Left image - Hubble Ultra Deep Field taken by ACS. Right image - Detail of a portion of the Hubble Ultra Deep FieldACS excels in visible light sensitivity, as in the Hubble Ultra Deep Field above, and will complement WFC3.  Credit: NASA

HRC also has accessible electronics boards, but there is not enough EVA time available on the mission to allow replacement of the boards for both the WFC and HRC channels. However, inside ACS is wiring connecting the WFC and HRC electronics boxes which is believed to be intact, and by driving the new WFC electronics boards with the external power supply, it is expected, but not guaranteed, that the HRC will be “back-powered” and become operable.

Astronauts will access the WFC electronics by removing a small panel outside the instrument. They must remove and replace four boards, for which special tools have been developed. To reduce repair time, a cartridge will hold the replacement boards and be mated into the electronics box with a single action. The new boards in their cartridge must be smaller than the originals. The new design incorporates a specialized integrated circuit called an Application-Specific Integrated Circuit, or ASIC, that enables an entire circuit board’s worth of electronics to be condensed into a very small package. A great strength of this approach is that the ASIC can be completely re-programmed by commands from controllers on the ground, and the WFC can be fine-tuned for best performance. The ASIC design is the same as the one already developed and tested for the James Webb Space Telescope (to be launched in 2013), although the electronics packaging is different because of the dissimilar environments for the two missions.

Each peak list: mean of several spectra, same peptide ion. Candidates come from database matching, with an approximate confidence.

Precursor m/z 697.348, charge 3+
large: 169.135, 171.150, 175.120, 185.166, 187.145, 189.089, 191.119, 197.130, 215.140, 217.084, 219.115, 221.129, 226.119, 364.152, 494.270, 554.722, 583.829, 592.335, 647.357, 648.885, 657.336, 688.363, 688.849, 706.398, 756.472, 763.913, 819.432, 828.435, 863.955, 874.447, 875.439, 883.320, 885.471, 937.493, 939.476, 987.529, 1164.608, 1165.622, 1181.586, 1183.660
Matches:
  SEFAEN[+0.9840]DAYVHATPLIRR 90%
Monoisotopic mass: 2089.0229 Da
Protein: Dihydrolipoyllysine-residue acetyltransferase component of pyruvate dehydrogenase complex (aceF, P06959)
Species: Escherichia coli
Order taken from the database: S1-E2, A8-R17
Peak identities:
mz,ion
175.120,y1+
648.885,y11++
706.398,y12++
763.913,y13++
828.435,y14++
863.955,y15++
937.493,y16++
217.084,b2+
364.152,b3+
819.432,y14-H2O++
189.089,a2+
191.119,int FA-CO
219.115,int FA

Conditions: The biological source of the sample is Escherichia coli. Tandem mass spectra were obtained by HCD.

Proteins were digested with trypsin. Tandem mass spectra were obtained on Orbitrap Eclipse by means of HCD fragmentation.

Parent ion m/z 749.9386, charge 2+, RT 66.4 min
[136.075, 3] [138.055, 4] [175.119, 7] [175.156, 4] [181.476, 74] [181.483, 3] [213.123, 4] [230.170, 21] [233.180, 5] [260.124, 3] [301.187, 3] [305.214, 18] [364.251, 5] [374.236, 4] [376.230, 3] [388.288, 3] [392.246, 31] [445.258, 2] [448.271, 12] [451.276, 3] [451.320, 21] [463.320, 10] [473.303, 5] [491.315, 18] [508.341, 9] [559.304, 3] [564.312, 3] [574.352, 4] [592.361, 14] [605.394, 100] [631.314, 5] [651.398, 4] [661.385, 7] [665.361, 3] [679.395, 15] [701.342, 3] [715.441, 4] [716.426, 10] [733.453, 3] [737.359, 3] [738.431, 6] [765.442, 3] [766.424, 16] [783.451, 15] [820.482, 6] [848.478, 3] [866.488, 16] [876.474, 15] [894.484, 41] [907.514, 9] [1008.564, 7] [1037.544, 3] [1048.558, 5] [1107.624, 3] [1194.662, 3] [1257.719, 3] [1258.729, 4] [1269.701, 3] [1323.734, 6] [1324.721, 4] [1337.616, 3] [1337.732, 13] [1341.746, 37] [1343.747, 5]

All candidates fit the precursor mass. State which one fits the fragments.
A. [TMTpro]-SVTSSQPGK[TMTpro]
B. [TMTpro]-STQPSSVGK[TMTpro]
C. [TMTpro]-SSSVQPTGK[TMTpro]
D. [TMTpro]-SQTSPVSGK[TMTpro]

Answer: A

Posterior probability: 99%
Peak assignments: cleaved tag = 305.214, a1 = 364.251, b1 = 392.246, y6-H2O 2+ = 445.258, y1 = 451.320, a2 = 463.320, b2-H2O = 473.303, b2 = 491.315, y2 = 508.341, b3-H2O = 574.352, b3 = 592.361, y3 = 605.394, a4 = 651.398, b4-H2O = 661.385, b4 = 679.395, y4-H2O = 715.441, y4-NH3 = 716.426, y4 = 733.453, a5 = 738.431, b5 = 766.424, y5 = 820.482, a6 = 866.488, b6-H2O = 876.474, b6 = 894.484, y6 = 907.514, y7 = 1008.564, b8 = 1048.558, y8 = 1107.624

The Instrument

WFC and HRC have Charge Coupled Devices (CCDs) for detectors. WFC has a 4k x 4k pixel format created by two adjacent 2k x 4k devices. The CCDs were optimized for sensitivity in the red region of the spectrum, and spectral coverage extends from about 3500 Angstroms (A) in the blue, up beyond the visible-red to 1.1 microns (11,000A). The field of view is 202 x 202 arcseconds (arcsec).

HRC’s CCD has smaller pixels in a 1k x 1k format. With sensitivity from 1700A to 1.1 microns, HRC has greater spectral range than WFC. The field of view is 26 x 29 arcsec. Within HRC is a coronagraph that can place either of two opaque disks in front of stars so that nearby faint objects, e.g., brown dwarf companions, giant planets, or dusty disks, can be shielded from the stellar glare and be seen.

In the far ultraviolet, SBC uses a Multi-Anode Microchannel Array (MAMA), also used by the Space Telescope Imaging Spectrograph (STIS) on Hubble. MAMAs are insensitive to visible light and have essentially no electronic noise. SBC has a 1k x 1k pixel format, a field of 31 x 35 arcsec, and sensitivity from 1150 to 1700A. All the detector channels employ selectable filters mounted on rotating filter wheels to transmit the desired color of light to the detector for any particular image.